PHARMACY

RA treatments to reach $9.3 billion in U.S. by 2020

BY Michael Johnsen

NEW YORK — The U.S. treatment market for rheumatoid arthritis is set to increase in value from $6.4 billion in 2013 to $9.3 billion by 2020, representing a compound annual growth rate of 5.5%, according to business intelligence provider GBI Research in a release issued Wednesday.
 
This growth will be driven partly by the aging baby boomer. Consequently, the country will remain the largest RA therapeutics player of the eight major pharmaceutical markets (the United States, the United Kingdom, Canada, France, Germany, Spain, Italy and Japan) over the forecast period.
 
The entry of premium-priced, disease-modifying therapies into the RA treatment arena in the United States, along with new biosimilar products, will also be a contributing factor to its expansion, the report added. 
 
“While the patent expiration of blockbuster drugs as early as this year is expected to cause strong biosimilar uptake in the EU, thereby reducing the annual cost of therapy in this region, these products may not measurably affect the pricing of currently marketed RA treatments in the U.S.," noted Yasser Mushtaq, senior analyst for GBI Research. “Despite the fact that biosimilars are likely to be priced at a discount to their reference drug, the lack of regulatory guidelines for their approvals in the U.S. may deter drug manufactures from seeking marketing approval for these products.”
 
Mushtaq added that drug developers may be further discouraged by state legislation preventing clinicians from taking up biosimilar versions of their reference drugs. This will result in a stable annual cost of therapy for RA treatments in the U.S. over the forecast period.
 
“The U.S. had the highest [annual cost of therapy] of the eight major markets in 2013, with $5,983, reflecting the country’s higher drug costs in comparison with Canada and the EU. This figure is expected to grow at a CAGR of 3.2% to reach $7,435 by 2020,” Mushtaq said. 
 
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AstraZeneca launches Movantik

BY Ryan Chavis

WILMINGTON, Del. — AstraZeneca on Tuesday announced that Movantik (naloxegol) has launched in the United States. The drug was approved by the Food and Drug Administration on Sept. 16 to treat opioid-induced constipation in adults who have chronic, non-cancer pain. 
 
"Movantik provides an oral treatment option that's specifically designed for patients struggling with opioid-induced constipation. When administered at recommended dose levels, Movantik decreases the constipating effect of opioids by blocking opioids from binding to mu-receptors in the bowel," said Cathy Datto, U.S. medical lead at AstraZeneca. "And because of its design, at recommended doses, the central nervous system penetration of Movantik is expected to be negligible, limiting the potential for interference with opioid pain relief."
 
According to the company, OIC is a common side effect of opioids and will typically persist for the duration of treatment. "We know many patients taking opioids for chronic non-cancer pain often experience OIC, and we believe Movantik is an important treatment option for those unable to effectively manage their symptoms,” added Dave Fredrickson, VP specialty care for AstraZeneca.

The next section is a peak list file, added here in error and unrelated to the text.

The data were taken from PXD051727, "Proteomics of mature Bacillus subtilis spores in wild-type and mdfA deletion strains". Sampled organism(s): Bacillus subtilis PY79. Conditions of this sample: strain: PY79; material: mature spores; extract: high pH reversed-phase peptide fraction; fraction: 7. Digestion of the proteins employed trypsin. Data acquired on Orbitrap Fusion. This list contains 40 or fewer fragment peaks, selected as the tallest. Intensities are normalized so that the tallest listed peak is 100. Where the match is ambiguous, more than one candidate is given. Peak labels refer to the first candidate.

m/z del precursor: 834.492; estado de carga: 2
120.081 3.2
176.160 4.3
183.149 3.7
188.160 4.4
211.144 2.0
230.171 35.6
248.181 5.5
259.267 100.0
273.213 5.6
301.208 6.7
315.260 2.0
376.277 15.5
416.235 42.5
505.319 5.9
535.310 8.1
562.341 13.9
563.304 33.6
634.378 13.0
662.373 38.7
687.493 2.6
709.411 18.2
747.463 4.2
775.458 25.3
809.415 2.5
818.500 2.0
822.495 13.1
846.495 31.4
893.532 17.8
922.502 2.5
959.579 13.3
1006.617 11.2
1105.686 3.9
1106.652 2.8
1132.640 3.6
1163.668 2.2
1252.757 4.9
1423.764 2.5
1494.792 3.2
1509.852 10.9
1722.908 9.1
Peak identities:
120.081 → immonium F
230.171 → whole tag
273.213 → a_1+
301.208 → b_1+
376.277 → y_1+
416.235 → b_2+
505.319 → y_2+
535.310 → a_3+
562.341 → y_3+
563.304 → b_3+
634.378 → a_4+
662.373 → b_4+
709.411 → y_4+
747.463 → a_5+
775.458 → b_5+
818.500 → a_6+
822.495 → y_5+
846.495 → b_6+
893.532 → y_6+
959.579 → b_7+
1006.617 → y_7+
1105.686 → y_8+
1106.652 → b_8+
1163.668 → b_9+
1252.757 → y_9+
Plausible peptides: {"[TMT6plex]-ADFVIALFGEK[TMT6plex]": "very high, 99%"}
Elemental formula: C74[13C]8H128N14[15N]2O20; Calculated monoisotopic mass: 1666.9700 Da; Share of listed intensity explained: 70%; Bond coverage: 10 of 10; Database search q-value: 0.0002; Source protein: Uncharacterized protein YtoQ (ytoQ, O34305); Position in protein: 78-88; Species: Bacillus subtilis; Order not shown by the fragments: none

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APHA adopts anti-execution policy at annual meeting

BY Antoinette Alexander

SAN DIEGO — The American Pharmacists Association House of Delegates voted on Monday to adopt a policy discouraging pharmacist participation in executions, here, at the group's annual meeting.

The official policy states: “The American Pharmacists Association discourages pharmacist participation in executions on the basis that such activities are fundamentally contrary to the role of pharmacists as providers of health care.

Commenting on the policy, APhA EVP and CEO Thomas Menighan stated, “Pharmacists are healthcare providers and pharmacist participation in executions conflicts with the profession’s role on the patient healthcare team. This new policy aligns APhA with the execution policies of other major healthcare associations including the American Medical Association, the American Nurses Association and the American Board of Anesthesiology.”

This new policy statement joins two policies previously adopted by the APhA House of Delegates:

• Pharmacist Involvement in Execution by Lethal Injection (2004, 1985)APhA opposes the use of the term "drug" for chemicals when used in lethal injections.

• APhA opposes laws and regulations, which mandate or prohibit the participation of pharmacists in the process of execution by lethal injection.

Nearly 6,000 pharmacists and student pharmacists from various pharmacy settings gathered, here, in San Diego to attend the American Pharmacists Association Annual Meeting and Exposition, APhA2015, which wrapped up Monday. This year’s theme, Advancing As One, speaks to how, by rallying together, pharmacists can simultaneously change the nation’s view of their role in the healthcare system.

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